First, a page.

Bloody Falls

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Middle of rapids

Bloody Falls (or Bloody Fall, or Kogluktok, meaning "it flows rapidly" or "spurts like a cut artery" in Inuktitut)[1] is a waterfall in the Kugluk/Bloody Falls Territorial Park and is the site of the Bloody Falls Massacre and the murder of two priests by Copper Inuit Uloqsaq and Sinnisiak in 1913.[2]

The nearest hamlet, Kugluktuk, Nunavut, is 15.8 kilometres (9.8 mi) away.

Canoers' campsite during portage around rapids

Historically, this area was occupied by the Kogluktogmiut subgroup of Copper Inuit.[3]

In 1978, the portion of the Territorial Park northwest of the Coppermine River was designated the Bloody Falls National Historic Site of Canada, as the archaeological remains of pre-contact hunting and fishing sites in the area form a record of the presence of Pre-Dorset, Thule, First Nation and Inuit peoples over the last 3000 years.[4]

References[edit]

  1. ^ "Bloody Fall, Nunavut, Canada". travelingluck.com. Retrieved 2008-08-25.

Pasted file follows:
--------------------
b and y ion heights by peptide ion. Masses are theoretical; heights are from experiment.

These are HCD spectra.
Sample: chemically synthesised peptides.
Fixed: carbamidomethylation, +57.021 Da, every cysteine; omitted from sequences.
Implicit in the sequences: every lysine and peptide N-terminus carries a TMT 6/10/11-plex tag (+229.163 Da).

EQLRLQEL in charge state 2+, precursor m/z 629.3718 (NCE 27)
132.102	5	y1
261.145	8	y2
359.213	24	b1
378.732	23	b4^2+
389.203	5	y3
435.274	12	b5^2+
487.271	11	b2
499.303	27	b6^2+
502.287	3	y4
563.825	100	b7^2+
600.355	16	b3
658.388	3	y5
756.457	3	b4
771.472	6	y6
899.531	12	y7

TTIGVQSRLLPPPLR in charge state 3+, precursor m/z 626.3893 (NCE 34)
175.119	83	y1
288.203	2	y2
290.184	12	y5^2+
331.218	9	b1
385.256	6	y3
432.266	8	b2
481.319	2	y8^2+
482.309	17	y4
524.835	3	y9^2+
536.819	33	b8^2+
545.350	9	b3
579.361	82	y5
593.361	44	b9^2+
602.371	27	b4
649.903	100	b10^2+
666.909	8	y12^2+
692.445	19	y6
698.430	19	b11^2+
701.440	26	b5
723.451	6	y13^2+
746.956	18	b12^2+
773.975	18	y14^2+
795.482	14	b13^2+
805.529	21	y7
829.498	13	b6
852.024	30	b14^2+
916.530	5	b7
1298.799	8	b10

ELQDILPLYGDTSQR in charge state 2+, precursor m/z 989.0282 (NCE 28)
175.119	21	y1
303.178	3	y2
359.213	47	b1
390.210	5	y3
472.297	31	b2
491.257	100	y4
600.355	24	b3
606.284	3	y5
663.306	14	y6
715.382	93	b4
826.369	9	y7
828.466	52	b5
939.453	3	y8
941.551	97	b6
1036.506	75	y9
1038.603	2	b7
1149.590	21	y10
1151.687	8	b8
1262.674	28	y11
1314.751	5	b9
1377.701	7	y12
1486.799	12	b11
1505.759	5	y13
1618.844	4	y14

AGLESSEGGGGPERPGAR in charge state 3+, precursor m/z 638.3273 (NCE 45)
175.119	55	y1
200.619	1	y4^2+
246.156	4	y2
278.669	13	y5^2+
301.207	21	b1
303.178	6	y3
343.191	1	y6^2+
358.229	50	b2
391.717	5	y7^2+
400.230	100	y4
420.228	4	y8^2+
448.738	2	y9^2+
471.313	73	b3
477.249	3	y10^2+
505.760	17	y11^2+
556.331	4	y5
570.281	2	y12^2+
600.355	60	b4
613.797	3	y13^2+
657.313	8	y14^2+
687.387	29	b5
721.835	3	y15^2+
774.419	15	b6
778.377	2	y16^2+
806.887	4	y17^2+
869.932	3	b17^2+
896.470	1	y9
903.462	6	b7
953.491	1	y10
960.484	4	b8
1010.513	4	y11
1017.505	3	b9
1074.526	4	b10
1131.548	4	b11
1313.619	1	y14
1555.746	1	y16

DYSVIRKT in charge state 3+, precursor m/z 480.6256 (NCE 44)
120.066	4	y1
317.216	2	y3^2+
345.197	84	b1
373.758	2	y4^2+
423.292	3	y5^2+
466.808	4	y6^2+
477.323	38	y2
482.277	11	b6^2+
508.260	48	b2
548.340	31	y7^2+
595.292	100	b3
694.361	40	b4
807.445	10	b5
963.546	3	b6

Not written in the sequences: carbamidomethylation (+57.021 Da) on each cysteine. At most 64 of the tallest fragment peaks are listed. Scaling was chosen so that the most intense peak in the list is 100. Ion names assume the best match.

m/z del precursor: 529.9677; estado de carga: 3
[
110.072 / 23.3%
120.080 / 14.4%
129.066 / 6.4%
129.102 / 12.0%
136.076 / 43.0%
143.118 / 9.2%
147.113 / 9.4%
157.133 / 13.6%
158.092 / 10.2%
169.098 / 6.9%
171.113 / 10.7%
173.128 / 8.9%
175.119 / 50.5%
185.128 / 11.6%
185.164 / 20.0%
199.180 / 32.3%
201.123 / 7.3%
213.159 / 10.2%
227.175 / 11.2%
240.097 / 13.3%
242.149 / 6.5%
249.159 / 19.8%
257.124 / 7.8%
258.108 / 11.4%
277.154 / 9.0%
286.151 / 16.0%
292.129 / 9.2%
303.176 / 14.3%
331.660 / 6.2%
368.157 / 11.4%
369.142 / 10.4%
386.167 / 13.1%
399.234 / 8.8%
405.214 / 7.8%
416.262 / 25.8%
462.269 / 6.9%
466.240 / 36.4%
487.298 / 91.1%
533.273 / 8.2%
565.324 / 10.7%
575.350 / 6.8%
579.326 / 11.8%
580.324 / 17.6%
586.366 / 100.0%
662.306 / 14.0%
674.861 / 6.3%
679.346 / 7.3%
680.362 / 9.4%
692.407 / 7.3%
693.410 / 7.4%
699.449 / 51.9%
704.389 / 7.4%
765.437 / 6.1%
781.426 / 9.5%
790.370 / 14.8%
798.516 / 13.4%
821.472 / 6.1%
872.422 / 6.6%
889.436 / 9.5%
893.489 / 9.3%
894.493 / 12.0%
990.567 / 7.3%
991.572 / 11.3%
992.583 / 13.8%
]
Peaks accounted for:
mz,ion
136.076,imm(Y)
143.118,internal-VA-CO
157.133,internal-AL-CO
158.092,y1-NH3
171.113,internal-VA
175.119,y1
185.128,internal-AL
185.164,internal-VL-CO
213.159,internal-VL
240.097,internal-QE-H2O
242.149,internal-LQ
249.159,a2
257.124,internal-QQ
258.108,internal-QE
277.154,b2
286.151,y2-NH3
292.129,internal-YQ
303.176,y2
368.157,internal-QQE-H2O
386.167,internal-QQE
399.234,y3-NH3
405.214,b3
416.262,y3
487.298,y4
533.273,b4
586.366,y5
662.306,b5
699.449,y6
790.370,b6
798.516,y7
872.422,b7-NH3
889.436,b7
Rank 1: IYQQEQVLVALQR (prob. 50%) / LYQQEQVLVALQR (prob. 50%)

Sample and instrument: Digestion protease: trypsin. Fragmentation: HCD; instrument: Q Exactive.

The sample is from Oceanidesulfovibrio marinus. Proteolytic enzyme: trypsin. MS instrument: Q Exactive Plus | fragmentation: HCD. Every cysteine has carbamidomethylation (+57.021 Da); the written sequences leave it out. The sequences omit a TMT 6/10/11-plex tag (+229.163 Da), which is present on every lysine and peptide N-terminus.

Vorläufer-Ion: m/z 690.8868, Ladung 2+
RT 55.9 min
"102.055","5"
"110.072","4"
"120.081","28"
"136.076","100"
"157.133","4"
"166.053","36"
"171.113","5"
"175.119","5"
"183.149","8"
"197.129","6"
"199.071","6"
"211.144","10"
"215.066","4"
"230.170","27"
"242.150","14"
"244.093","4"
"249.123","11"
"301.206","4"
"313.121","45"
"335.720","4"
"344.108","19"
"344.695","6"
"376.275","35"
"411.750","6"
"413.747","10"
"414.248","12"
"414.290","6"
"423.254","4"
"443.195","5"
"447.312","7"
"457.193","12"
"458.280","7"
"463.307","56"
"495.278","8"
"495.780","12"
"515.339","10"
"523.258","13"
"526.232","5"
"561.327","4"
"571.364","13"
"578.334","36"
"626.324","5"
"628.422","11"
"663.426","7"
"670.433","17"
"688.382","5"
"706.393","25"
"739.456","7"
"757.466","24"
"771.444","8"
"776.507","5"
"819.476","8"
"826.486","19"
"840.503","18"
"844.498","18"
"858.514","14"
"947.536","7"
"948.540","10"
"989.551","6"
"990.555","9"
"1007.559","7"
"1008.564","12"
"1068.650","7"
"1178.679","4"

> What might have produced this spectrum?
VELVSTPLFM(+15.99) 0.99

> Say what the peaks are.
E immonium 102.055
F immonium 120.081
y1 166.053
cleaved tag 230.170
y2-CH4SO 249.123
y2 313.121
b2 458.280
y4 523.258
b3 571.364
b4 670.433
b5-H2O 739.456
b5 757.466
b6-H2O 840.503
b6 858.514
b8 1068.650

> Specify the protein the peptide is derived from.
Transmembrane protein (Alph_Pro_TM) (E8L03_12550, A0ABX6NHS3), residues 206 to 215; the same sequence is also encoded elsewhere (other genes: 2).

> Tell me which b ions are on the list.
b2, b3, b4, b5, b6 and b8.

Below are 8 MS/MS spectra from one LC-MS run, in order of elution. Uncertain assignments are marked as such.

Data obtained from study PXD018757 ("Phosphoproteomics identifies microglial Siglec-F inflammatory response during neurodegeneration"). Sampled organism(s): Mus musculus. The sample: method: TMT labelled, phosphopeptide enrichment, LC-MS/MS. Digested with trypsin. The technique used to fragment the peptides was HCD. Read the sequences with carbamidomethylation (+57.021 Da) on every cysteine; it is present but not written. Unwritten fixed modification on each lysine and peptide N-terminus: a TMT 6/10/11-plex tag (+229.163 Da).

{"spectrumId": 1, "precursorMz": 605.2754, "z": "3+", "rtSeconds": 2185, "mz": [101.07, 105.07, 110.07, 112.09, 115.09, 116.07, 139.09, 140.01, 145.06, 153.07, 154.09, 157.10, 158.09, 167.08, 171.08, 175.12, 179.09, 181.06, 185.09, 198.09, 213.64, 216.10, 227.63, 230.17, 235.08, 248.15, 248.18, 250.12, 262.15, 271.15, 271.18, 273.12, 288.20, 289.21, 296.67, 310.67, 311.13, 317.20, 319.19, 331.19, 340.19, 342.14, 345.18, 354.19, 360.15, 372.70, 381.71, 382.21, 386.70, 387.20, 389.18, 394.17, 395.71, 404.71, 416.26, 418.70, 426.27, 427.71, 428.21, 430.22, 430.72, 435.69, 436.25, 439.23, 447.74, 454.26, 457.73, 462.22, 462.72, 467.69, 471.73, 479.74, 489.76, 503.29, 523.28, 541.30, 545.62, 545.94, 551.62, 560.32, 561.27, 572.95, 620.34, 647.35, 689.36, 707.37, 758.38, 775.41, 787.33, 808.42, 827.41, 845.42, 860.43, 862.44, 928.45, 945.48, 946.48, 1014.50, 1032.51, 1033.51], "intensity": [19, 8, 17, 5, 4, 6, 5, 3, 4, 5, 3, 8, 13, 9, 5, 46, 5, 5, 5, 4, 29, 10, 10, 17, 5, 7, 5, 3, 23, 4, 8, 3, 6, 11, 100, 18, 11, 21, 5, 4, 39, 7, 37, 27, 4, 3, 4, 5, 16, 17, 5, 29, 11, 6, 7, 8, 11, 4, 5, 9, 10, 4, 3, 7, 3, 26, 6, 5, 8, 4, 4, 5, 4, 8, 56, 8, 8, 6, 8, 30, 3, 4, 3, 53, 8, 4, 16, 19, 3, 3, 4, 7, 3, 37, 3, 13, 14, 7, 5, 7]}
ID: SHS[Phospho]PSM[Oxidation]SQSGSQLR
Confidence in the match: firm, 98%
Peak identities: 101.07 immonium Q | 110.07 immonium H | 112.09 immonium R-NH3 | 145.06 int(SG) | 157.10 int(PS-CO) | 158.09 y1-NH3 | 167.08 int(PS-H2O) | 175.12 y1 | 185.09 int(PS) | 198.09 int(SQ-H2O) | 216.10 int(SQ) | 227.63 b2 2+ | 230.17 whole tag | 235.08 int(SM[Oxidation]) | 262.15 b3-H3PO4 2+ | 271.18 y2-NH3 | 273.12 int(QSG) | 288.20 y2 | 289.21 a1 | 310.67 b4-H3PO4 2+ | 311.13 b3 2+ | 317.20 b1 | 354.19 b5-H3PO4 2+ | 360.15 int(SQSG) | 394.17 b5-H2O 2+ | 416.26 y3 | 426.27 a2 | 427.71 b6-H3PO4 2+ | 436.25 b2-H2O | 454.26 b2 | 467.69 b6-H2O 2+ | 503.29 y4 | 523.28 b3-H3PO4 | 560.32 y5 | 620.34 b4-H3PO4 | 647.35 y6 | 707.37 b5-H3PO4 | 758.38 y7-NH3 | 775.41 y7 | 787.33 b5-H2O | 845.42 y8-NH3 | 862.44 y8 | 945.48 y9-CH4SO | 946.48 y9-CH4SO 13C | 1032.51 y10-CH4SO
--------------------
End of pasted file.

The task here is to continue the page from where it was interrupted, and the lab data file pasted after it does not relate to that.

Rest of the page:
2. ^ Stern, Pamela (2004). Historical dictionary of the Inuit. Lanham: Scarecrow Press. p. 149. ISBN 0-8108-5058-3. Retrieved January 26, 2011. 
  3. ^ Stefansson, Vilhjalmur (1914). The Stefánsson-Anderson Arctic Expedition of the American Museum: Preliminary Ethnological Report. New York: The Trustees of the American Museum. pp. p. 27. OCLC 13626409. 
  4. ^ Bloody Falls National Historic Site of Canada. Directory of Federal Heritage Designations. Parks Canada. Retrieved 29 October 2013.

Coordinates: 67°44′36.06″N 115°22′02.69″W / 67.7433500°N 115.3674139°W / 67.7433500; -115.3674139 (Bloody Falls)